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QM begins with a Born's rule which states that probability $P$ is equal to a modulus square of probability amplitude $\psi$:

$$P = \left|\psi\right|^2.$$

If I write down a wave function like this $\psi = \psi_0 e^{i(kx - \omega t)}$, I find $\psi_0$ inside.

If $\psi$ is called probability amplitude then what is $\psi_0$ called? Is it perhaps called an amplitude of a probability amplitude?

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It's the absolute value of the probability amplitude. Why would you want an easier name for that? It's very important in quantum mechanics that the probability amplitudes are complex numbers. In the particular example you mentioned, a plane wave, the factor $\psi_0$ is moreover a totally irrelevant normalization factor. It's determined by conventions and/or by the requirement that the total probability is equal to one (which isn't possible for a plane wave in infinite space). –  Luboš Motl Feb 8 '13 at 14:53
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It's called normalisation factor. –  Mew Feb 8 '13 at 14:53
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Probability amplitudes (like probabilities) are unitless. Square or multiply them and the result remains unitless. So, no worries there. –  Glen The Udderboat Feb 8 '13 at 16:12
    
In my oppinnion expression "wave function" suits $\psi$ way better than "probability amplitude". Later is confusing. I would name $\psi_0$ "probability amplitude" instead. These names are ridiculously confusing and should be changed! I mean in a plane wave here en.wikipedia.org/wiki/Plane_wave we have $A=A_0 e^{i(kx - \omega t)}$ where $A_0$ is called "amplitude". So if i have a $\psi = \psi_0 e^{i(kx - \omega t)}$ which in some way describes probability only logical thing would be to name $\psi_0$ "probability amplitude". –  71GA Feb 8 '13 at 17:05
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2 Answers 2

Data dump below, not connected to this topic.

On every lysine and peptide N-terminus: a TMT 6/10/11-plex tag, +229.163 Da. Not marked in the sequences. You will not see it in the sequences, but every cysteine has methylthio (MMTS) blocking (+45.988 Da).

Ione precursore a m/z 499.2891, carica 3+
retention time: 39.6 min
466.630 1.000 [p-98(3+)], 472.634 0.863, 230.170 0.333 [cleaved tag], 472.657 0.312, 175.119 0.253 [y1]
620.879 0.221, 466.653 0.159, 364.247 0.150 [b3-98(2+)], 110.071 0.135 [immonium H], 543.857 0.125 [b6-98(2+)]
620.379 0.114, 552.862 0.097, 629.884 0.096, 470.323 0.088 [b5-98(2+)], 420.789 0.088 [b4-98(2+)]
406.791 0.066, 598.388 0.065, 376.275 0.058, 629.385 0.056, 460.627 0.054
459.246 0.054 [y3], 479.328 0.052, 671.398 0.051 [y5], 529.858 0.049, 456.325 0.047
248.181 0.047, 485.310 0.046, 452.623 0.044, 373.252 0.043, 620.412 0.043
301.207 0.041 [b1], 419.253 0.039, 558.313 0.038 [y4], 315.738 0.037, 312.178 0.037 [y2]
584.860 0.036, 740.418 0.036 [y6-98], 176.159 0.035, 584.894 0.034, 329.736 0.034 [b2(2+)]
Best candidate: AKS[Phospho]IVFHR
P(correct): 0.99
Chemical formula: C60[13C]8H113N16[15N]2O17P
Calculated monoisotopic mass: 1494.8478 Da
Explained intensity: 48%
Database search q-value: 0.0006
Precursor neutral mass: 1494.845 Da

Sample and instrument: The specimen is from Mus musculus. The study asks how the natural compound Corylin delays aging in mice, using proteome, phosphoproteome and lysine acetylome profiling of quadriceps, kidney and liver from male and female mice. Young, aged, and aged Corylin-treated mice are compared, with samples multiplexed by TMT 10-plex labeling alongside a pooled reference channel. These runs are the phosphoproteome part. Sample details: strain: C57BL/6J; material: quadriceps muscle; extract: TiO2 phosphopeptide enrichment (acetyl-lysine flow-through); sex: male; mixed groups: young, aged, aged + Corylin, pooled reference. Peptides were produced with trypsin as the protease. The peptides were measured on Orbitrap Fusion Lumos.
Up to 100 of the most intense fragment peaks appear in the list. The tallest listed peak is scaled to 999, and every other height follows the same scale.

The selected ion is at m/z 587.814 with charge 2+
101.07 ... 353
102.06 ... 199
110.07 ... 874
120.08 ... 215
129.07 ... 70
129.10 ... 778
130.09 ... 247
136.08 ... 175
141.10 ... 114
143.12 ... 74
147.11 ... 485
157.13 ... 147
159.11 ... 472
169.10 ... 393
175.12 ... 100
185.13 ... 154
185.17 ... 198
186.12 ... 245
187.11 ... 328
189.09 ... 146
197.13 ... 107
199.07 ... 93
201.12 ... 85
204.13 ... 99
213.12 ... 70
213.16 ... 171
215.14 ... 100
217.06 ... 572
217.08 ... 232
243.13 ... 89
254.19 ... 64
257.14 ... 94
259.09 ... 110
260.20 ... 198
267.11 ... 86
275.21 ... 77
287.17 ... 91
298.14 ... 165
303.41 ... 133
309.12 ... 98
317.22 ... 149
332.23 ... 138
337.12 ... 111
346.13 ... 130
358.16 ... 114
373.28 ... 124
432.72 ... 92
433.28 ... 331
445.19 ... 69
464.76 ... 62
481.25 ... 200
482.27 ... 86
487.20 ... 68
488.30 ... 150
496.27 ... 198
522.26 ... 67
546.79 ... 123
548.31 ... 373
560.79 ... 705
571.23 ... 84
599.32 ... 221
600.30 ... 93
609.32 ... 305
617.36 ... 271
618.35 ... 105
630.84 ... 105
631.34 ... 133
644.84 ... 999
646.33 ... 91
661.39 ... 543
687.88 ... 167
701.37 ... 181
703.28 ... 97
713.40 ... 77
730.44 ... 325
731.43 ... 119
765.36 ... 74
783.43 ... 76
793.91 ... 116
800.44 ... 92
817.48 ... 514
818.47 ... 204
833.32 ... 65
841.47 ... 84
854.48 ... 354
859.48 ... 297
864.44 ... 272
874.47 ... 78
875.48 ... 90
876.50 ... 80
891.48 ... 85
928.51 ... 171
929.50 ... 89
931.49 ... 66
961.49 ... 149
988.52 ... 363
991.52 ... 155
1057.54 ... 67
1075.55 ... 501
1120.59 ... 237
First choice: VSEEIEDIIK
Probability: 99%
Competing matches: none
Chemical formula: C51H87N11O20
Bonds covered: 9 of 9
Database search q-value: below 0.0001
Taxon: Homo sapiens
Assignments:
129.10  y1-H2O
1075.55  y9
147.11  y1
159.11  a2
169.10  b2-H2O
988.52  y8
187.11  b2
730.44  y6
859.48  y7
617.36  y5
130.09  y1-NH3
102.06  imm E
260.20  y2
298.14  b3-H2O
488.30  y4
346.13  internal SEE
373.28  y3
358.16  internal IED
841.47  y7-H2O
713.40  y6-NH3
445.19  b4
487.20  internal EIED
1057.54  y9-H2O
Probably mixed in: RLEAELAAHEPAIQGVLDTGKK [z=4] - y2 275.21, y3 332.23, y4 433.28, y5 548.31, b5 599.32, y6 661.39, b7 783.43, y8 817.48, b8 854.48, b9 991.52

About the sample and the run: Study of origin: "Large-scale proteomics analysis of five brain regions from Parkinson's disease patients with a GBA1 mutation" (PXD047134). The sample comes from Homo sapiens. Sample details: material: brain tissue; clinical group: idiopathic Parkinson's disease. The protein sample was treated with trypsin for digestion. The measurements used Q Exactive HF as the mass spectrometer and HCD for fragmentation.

up vote 6 down vote accepted

INCLUDING AN EXTENSION

$\psi_o$ is, as mentioned previously, the normalisation constant which is calculated by doing the integral $\int_V|\psi|^2dV$ and setting its value equal to 1 (hence normalization). This will give you the equation for $\psi_o$. If your interest is to find the probablity amplitude for a particle in a volume V, for example, then you get the equation

$$\int_V|\psi|^2dV = |\psi_o|^2 V = 1\quad,$$

which gives you

$$\psi_o = \frac{1}{\sqrt{V}}\quad,$$

and this is the normalization constant for the probability amplitude $\psi$. Thus you will write

$$\psi(\textbf{r})= \frac{1}{\sqrt{V}}\exp[i(\textbf{k}\cdot\textbf{r}-\omega t)]\quad.$$

For a particle in infinitely large volume, the probability amplitude is zero. I.e $\psi_0=0$. So the probability to find the particle at a particular position is zero.

I hope this helps understand the difference between these two. This question has been asked before in a different format, answers were given. In the light of your reworded question consider this:

EXTENSION:

The general solution to Schrodinger equation for a free-particle in 1-D (as in your question) is

$\psi(x)=\psi_0e^{i(kx-\omega t)}$

The point with this question is that it puts down arbitrary wave functions and asks how to normalise them. No problem with that, but to normalize the wave function you need to know the boundaries of the problem, hence the boundary conditions.

Assuming you have a ‘box’ of side L in the $x$-axis, the normalisation will give you $\psi_0=\frac{1}{\sqrt {L}}$ so that

$\psi(x)=\frac {1}{\sqrt {L}}e^{i(kx-\omega t)}$

If you now wish to see what will happen to the wave function if $L$ goes to infinity, you must take into consideration the fact that the phase factor is finite, so that it results in $\psi_0=0$ and the whole wave function is zero. This means, as said above, you have no chance of finding the particle at a particular point along the $x$-axis.